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The Child and Adolescent Neurology Residency rotation schedule is structured so that your responsibilities in teaching and patient care increase as you gain greater experience. You follow patients longitudinally throughout your residency in your continuity clinic.

The first rotation is in child neurology so you can become oriented to Nemours and the Division of Neurology. Your time is divided between the inpatient and outpatient services. You also attend a course in basic neurology through afternoon teleconferences that are shared between Nemours and Mayo Clinic.

Residents spend 12 months on the child neurology consult and outpatient services, 12 months in adult neurology (maximum of six  months inpatient service), and have mandatory rotations in clinical neurophysiology (two months), neuropathology (two months), and child psychiatry (one month). There is ample time (seven months) for elective rotations.

Rotation descriptions

Child neurology inpatient services

During hospital rotations at the adjacent 160-bed Wolfson Children's Hospital, you admit and care for patients on the neurology service and provide neurological consultations for the general pediatric service, pediatric intensive care unit, neonatal intensive care unit, pediatric medical and surgical subspecialties, and the emergency room.

You gain experience with a wide variety of acute and subacute neurological diseases, from common to unusual pediatric neurological problems. The neurology inpatient service at Wolfson includes adult and child neurology residents, pediatric and at times family practice residents, and students. Child and adolescent neurology residents are expected to coordinate team activity and participate in teaching of more-junior residents and students.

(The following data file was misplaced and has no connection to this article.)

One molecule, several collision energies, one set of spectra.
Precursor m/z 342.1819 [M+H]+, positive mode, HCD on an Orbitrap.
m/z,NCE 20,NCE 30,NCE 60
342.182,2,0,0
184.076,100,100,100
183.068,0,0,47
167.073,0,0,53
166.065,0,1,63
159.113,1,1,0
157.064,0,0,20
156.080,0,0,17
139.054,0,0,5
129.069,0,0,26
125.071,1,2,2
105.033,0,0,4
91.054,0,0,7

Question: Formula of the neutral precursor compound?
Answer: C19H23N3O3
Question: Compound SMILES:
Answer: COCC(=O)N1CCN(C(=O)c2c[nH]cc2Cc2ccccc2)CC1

Child neurology outpatient services

The child neurology outpatient clinic serves both primary and consultative patients from other pediatric services. All patients are seen under the supervision of an attending child neurologist. You can see and manage a broad spectrum of pediatric neurological problems, and you gain experience in the evaluation and treatment of common and unusual neurological disorders in children and adolescents of all ages. In addition, you have an opportunity to work in our Neurocognitive Testing Center with our neuropsychologist and school psychologists to participate in the assessment of children with a diverse array of developmental, learning, communication, and cognitive disorders.

Throughout your residency, you have your own child neurology continuity clinic for one-half day every week. This allows you the opportunity to follow a panel of your own patients over a period of several years under the supervision of an attending pediatric neurologist.

Adult neurology inpatient services

During your inpatient assignments, you evaluate neurological disorders in the inpatient setting, including the intensive care unit. You also learn to evaluate and treat neurological emergencies in the Mayo Clinic hospital emergency room and participate in daily teaching rounds.

Adult neurology outpatient services

While on outpatient rotations, you evaluate patients with common and unusual neurological conditions. You participate in daily case discussions and have outpatient education opportunities on special outpatient teaching services.

Core clinical neurophysiology

During the first two months of your second year, you and all the Mayo Clinic adult neurology residents in Florida have an intensive clinical neurophysiology rotation. This assignment includes didactic instruction and practical experience in the basics of: